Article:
How many vacancies?

“Several hundred” in a patient care setting, as well as service duties including assistants, customer service representatives, health screeners, food service, housekeeping and patient transport, Thayer said.

“We have 14,000 employees,” she said, with positions in various pay ranges. “Healthcare workers are essential. They spend their time making a difference in others’ lives. Many jobs in the healthcare industry offer growth opportunity with increased earning potential.”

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Costly job options and decisions

Collier County itself does have positions that can be unearthed, but there’s the challenge of how too many workers can’t afford to live there.

“We’ve been encouraged by the number of employers that are hiring and the diversity of jobs that are available to the Southwest Florida community,” Rose said. “The cost of living is high in Naples, so it’s more challenging for employers to find workers in Naples, if it’s not a higher paying salary or opportunity.”

As we’ve reported, that’s led to an exodus of companies moving north to Lee County or other areas in proximity to homes that more closely fit the budgets of their employees.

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The Collier County Commission has talked about affordable housing to address the issue but fallen short of pushing harder when there have been opportunities.

In perhaps its best chance for the county’s future, a mandate had been in a Collier plan earlier this year as part of development changes for the 185,000 acres known as the Rural Lands Stewardship Area in the largely untouched interior. But a new draft emerged after lobbying by the county’s most powerful developers, and the commission approved a watered down version last week.

“That draft contains a fundamental weakening of the affordable housing requirement,” Planning Commission Chairman Edwin “Ned” Fryer previously said.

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At a meeting before the decision, the developer and landowner of most of the property in that region said they had it handled without the requirement. Here’s how Collier Enterprises Chief Investment Officer Brian Goguen explained it:

“We’re doing that in Ave Maria. The houses out there are priced from the low $200,000s to the low $400,000s,” Goguen said. “All the houses are affordable. It’s really meeting the needs.”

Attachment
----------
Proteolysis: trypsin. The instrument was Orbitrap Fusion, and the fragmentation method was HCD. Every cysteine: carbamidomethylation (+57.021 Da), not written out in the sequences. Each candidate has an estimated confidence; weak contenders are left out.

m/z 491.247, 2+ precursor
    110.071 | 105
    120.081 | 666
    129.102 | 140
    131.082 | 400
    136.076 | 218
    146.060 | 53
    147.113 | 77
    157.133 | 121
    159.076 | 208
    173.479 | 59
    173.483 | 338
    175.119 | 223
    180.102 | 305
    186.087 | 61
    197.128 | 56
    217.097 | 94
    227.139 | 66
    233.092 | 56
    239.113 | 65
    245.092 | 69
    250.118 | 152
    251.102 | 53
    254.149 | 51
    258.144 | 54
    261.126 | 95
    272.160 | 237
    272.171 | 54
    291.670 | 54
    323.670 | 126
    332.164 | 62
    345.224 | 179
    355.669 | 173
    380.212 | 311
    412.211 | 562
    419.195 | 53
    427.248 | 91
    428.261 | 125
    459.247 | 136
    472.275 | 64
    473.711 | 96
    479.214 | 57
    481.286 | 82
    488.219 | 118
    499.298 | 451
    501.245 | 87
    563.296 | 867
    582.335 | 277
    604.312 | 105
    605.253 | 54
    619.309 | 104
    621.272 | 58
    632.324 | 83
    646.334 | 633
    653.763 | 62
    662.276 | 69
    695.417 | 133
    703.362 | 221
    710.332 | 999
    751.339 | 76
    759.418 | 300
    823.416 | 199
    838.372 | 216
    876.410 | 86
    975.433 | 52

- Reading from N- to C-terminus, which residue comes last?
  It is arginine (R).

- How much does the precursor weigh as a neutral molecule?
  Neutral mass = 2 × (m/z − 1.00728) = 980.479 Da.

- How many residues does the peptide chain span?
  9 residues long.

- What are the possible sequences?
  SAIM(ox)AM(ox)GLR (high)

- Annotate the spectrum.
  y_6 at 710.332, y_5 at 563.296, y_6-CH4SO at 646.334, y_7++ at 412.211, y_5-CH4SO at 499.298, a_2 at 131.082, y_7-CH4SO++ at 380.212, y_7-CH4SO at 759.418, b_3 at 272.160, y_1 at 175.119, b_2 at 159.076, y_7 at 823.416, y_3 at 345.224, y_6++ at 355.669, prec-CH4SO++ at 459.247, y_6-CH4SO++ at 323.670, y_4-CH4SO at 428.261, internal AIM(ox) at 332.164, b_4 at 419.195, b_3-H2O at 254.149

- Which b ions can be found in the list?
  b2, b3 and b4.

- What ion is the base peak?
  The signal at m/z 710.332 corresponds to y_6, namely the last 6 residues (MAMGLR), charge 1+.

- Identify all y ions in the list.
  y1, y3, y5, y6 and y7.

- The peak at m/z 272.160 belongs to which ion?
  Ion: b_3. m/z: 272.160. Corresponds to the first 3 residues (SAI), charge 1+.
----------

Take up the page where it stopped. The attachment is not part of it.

Many Southwest Florida workers would probably not consider $400,000 affordable. Realtor.com puts the Ave Maria median price for listed homes at about $265,000, and that matches the Tampa metro area, according to HSH, which has conducted the nation’s largest editorial mortgage rate survey for 35 years.

It would take a $61,441 salary with a down payment of a lower than normal $26,500, to just handle a home at that price, HSH says.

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With Collier’s median household income of $65,675 and Lee’s $54,691, only about half of the households could afford a home at that price, and even then, they’d have to come up with a big chunk of change to put down upfront.

In Lee and Collier counties, more than a quarter of renter households are already classified as low-income “cost-burdened.”

The University of Florida’s Shimberg Center for Housing Studies defines “cost-burdened” as households with wage earners making less than 60 percent of an area’s median income and paying 40 percent or more of that income in rent and utilities. For Collier and Lee, that totals 34,781 such households.

The hope comes through organizations like Better Together to guide those in need out of the darkness.

“The story I think of is Sebastian,” Rose said. “He attended one of our job fairs and was hired by RAMS Skilled Construction Services. He had a lot of barriers and challenges, but the job fair volunteers helped coach him through it. He had been rejected several times, and our job fair helped him find employment.”

Better Jobs Executive Director Tristan Starbird recalled one of many other successes:

“At one of our virtual job fairs earlier this year, Cathy was hired. She had sent out over 50 resumes and applications over a six-month period. At our fair, an employer took a chance on her and she is working out great for them, a complete career shift in her late 40s. Anything can happen when we provide these opportunities for people who want to find their way to a meaningful job.”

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How Better Together is different from foster care

Nonprofit Better Together, based in Naples, helps struggling parents. They can voluntarily place their children with host families for a short term

Who’s hiring?

Participating employers Thursday included Advance Auto Parts, Estate Landscaping, Collier County Public Schools, Florida Department of Children and Families, GardenHaus Academy, Gulf Coast Village, Home Instead Senior Care, The Moorings Country Club Naples, Moorings Park, PGA Tour Super Store, Spherion Staffing Services, St. Matthew’s House, US Sign and Mill and Vi at Bentley Village.

To see the positions they’re hiring for, go to bettertogetherus.org/swfl-vjf.

In addition, area health care providers are combining forces for a virtual job fair. It will be free and take place from 2 to 4 p.m. Tuesday, Dec. 1, through Zoom.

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Learn more: Better Together

Cypress Cove, Hope Healthcare, Lee Health, NCH Healthcare System, Physicians’ Primary Care of Southwest Florida, Shell Point Retirement Community, Cape Coral Technical College, Fort Myers Technical College, iTECH – Immokalee Technical College, Lorenzo Walker Technical College and Career Source SWFL are among the participants.

For more information, check out FutureMakersCoalition.com.

Based at the Naples Daily News, Columnist Phil Fernandez (pfernandez@gannett.com) writes In the Know as part of the USA TODAY NETWORK. Support Democracy and subscribe to a newspaper.